Creating a safe, inspiring learning environmentIs aware of the regulations and elaborates a safety planKnowledge of safety regulations in a given contextUnderstanding and facilitating individual and group learning process

Building knowledge on the safety regulations and developing a safety plan

This tool is about physical safety in the training course or any other educational activity that is based on non-formal education principles.

Why did I choose this tool? Safety in a training activity is a multi-layer concept that involves both physical and emotional safety of the participants and is crucial in order to have an educational process (of course the group might learn a lot about crisis management and first aid if someone falls down the cliff or a chair and breaks a hand, but let’s not practice that). This tool has to do more with physical safety and encourages you to build awareness about the existing regulations.

How does this apply to being a trainer? Safety first. As trainers we naturally become responsible for the safety of the participants. Being a central figure in the educational event, we are expected and should take into consideration the safety regulations and risks of the venue, evaluate the methods that we chose to use and be ready to take charge if something goes wrong.

Main content:

When it comes to physical safety, regulations are often something that we do not need to develop ourselves. Go through the legal documents from your country (or from the country that you will be working in) and check what are the requirements for educational activities. This is even more important if you are working with underaged participants and in that case might include signed agreements from parents, a requirement for you to be trained and have a first-aid certificate and so on. Write down the recommendations and warnings from the documents regarding the safety issues.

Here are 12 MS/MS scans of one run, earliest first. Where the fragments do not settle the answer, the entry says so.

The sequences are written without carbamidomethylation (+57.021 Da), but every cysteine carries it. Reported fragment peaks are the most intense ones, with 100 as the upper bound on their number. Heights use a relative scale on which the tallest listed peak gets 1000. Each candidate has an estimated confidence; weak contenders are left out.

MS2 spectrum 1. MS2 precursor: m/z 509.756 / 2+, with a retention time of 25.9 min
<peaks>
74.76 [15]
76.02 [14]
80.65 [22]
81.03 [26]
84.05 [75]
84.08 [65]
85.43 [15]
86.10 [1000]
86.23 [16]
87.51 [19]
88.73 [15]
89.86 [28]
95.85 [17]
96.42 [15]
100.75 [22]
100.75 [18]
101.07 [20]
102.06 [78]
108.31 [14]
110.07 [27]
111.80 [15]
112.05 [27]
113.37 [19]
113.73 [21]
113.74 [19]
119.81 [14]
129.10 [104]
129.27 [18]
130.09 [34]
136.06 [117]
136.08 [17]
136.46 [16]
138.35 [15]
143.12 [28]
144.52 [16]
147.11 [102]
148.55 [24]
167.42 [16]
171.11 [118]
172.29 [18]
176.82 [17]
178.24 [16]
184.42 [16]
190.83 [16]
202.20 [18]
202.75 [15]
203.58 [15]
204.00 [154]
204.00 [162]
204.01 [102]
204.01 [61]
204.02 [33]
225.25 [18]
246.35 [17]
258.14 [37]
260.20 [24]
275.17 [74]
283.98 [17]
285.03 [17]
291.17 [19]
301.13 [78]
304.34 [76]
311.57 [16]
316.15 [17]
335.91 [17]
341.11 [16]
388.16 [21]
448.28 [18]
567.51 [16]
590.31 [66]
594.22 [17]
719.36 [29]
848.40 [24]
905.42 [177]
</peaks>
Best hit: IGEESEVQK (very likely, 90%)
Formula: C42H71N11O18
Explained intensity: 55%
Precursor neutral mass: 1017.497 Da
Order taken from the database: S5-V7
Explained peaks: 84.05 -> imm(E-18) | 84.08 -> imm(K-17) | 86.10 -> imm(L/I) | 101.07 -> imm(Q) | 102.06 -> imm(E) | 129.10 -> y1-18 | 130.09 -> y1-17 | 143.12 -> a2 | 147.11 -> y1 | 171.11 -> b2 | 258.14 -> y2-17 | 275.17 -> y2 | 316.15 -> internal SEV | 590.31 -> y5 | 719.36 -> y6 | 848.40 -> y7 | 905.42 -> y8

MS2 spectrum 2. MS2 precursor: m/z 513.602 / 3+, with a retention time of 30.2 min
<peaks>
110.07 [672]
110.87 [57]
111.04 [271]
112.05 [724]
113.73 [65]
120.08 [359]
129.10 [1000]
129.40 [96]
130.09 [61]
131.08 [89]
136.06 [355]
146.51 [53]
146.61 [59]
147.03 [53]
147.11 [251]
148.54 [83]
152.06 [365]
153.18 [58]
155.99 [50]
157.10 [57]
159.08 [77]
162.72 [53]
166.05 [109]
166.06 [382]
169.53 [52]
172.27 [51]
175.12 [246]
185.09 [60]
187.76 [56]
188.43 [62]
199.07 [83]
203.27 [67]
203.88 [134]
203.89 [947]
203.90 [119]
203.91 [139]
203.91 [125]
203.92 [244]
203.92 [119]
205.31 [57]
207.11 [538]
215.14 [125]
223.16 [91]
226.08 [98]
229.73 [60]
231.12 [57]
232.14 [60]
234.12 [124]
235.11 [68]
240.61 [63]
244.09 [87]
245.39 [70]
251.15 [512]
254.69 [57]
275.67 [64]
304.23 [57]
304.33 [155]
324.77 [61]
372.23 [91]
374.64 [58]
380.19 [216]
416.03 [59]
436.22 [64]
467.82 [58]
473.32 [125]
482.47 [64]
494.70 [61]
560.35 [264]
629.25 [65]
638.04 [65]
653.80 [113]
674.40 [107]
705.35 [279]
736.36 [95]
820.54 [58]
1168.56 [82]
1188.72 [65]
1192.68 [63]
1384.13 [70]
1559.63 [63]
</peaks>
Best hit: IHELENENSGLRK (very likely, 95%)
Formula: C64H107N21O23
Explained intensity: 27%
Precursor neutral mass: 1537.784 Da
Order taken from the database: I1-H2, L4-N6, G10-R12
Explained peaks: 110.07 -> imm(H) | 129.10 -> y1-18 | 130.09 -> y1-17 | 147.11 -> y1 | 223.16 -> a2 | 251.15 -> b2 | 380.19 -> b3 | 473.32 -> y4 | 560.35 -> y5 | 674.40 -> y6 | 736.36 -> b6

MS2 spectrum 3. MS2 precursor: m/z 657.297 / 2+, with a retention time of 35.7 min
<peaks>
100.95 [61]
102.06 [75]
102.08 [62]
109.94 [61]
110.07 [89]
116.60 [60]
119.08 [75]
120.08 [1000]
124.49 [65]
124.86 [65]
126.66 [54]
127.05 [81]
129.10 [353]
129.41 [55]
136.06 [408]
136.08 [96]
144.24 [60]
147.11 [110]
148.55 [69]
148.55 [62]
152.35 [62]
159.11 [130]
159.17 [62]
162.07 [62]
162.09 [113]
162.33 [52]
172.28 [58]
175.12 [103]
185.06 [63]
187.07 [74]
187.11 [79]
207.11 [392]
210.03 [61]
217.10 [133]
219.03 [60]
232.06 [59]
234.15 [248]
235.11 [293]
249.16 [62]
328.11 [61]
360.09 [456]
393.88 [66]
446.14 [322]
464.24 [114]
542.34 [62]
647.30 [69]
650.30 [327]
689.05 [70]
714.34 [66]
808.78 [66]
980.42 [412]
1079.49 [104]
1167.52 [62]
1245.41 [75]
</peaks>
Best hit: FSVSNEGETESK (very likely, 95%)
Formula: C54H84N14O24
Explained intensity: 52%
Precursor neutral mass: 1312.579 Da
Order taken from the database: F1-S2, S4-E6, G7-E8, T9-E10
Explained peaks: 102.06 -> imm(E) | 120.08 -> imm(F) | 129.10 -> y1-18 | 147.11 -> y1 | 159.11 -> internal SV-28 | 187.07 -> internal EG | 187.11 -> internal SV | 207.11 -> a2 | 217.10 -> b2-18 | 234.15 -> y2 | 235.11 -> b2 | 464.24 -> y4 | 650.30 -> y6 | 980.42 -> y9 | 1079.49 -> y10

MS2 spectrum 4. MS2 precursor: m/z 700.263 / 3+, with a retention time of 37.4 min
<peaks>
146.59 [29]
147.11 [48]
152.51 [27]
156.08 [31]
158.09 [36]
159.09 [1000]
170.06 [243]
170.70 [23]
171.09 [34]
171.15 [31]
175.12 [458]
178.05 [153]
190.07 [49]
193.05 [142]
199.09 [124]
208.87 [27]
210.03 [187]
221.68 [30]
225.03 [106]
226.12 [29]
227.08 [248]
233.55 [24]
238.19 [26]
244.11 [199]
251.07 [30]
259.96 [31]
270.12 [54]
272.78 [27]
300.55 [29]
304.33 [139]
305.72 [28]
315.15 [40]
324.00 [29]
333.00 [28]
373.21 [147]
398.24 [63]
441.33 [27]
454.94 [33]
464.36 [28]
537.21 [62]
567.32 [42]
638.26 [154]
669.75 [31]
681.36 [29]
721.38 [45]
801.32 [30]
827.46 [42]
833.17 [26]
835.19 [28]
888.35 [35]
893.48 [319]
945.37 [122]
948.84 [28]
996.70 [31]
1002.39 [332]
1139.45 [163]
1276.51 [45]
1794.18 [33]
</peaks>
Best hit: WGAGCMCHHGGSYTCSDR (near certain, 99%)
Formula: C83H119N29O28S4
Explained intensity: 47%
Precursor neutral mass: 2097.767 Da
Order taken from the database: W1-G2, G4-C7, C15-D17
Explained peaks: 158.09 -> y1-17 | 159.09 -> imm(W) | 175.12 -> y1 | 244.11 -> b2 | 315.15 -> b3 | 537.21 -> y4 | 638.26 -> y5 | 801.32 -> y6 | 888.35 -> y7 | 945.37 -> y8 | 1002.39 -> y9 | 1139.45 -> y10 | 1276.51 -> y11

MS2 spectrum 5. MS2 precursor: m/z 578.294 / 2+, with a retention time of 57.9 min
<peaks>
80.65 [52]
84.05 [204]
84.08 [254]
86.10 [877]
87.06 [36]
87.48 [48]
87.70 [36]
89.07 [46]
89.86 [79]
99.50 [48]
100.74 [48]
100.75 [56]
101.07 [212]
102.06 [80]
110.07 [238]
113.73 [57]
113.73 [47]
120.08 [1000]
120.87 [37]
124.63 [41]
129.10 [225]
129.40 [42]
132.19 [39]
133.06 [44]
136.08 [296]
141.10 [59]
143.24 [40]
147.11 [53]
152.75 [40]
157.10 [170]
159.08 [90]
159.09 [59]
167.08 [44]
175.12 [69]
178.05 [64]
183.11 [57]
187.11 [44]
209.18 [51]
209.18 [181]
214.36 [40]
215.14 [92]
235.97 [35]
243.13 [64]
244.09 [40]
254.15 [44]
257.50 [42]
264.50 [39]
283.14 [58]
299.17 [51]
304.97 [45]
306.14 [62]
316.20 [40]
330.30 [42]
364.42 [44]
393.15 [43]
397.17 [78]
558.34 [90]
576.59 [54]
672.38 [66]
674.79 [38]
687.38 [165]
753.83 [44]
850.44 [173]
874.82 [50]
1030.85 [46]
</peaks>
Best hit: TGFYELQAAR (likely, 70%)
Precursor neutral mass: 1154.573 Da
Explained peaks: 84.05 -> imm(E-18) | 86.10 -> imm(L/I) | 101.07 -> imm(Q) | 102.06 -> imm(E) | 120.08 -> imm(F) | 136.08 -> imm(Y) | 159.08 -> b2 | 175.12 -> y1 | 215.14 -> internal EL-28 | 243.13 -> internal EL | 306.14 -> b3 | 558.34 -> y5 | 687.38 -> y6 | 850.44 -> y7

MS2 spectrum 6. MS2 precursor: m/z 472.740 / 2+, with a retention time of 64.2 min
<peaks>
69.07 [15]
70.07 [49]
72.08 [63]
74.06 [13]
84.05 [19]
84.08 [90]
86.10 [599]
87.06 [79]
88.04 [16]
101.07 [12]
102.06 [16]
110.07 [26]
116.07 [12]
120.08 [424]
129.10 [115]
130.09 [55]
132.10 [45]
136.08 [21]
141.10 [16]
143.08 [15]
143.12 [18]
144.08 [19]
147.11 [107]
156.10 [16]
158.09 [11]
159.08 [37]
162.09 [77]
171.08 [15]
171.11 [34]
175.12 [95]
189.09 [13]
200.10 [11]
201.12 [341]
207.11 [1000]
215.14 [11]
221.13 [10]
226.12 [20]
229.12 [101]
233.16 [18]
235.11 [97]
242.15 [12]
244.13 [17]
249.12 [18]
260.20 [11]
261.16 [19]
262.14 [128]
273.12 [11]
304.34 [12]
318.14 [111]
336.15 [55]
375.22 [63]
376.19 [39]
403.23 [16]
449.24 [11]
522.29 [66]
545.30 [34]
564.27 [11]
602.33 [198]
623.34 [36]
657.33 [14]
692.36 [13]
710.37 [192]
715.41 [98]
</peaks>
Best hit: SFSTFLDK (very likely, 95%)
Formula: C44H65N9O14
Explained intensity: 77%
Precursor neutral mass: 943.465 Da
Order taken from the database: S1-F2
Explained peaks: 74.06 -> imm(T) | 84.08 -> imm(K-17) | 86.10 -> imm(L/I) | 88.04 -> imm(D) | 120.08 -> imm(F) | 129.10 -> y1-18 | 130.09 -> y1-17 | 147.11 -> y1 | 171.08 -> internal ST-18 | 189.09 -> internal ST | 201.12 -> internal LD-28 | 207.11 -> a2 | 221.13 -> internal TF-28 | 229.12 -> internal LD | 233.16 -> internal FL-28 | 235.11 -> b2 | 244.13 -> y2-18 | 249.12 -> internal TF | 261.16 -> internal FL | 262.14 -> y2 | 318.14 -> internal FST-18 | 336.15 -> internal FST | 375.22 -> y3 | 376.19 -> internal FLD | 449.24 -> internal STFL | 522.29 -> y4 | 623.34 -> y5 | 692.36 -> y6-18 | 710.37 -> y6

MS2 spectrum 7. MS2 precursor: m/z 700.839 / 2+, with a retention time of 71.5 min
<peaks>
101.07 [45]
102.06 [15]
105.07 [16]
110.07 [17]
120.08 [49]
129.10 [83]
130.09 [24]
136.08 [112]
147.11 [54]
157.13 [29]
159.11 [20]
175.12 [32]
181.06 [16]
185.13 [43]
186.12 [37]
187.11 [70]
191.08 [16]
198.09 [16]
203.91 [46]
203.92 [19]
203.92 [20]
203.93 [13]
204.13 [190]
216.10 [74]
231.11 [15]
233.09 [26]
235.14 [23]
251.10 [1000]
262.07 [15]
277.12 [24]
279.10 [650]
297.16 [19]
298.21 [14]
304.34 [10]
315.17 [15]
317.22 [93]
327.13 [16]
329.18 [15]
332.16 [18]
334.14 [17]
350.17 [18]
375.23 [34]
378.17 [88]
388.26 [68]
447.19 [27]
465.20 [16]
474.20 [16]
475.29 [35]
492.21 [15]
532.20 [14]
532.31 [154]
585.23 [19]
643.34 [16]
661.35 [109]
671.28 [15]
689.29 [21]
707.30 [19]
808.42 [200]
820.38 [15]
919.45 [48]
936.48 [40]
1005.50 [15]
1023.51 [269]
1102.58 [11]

The venue. For the safety regulations on the venue a few aspects are important:

  1. where is it located, what are the legal regulations of the country, how it could affect the educational programme and what the participants should know;
  2. are there any dangerous places that the participants might wander to (especially in the norming stage when they feel indestructible) and whether they should be warned about roads, water, cliffs, forests, dangerous animals or insects, hunting, unfriendly neighbors etc.
  3. any regulations that the venue has. It is recommended to “inspect” the venue before you start the educational activities in the same way that is proposed in the tool “Identifying the potential of environment”, just this time I’d recommend going around and searching for possible risks. Here is a check-list that is used in the UK for inspecting the inside of the school or classroom. http://www.hse.gov.uk/risk/classroom-checklist.pdf Look through the list carefully and critically and use the aspects that are relevant for working with your group.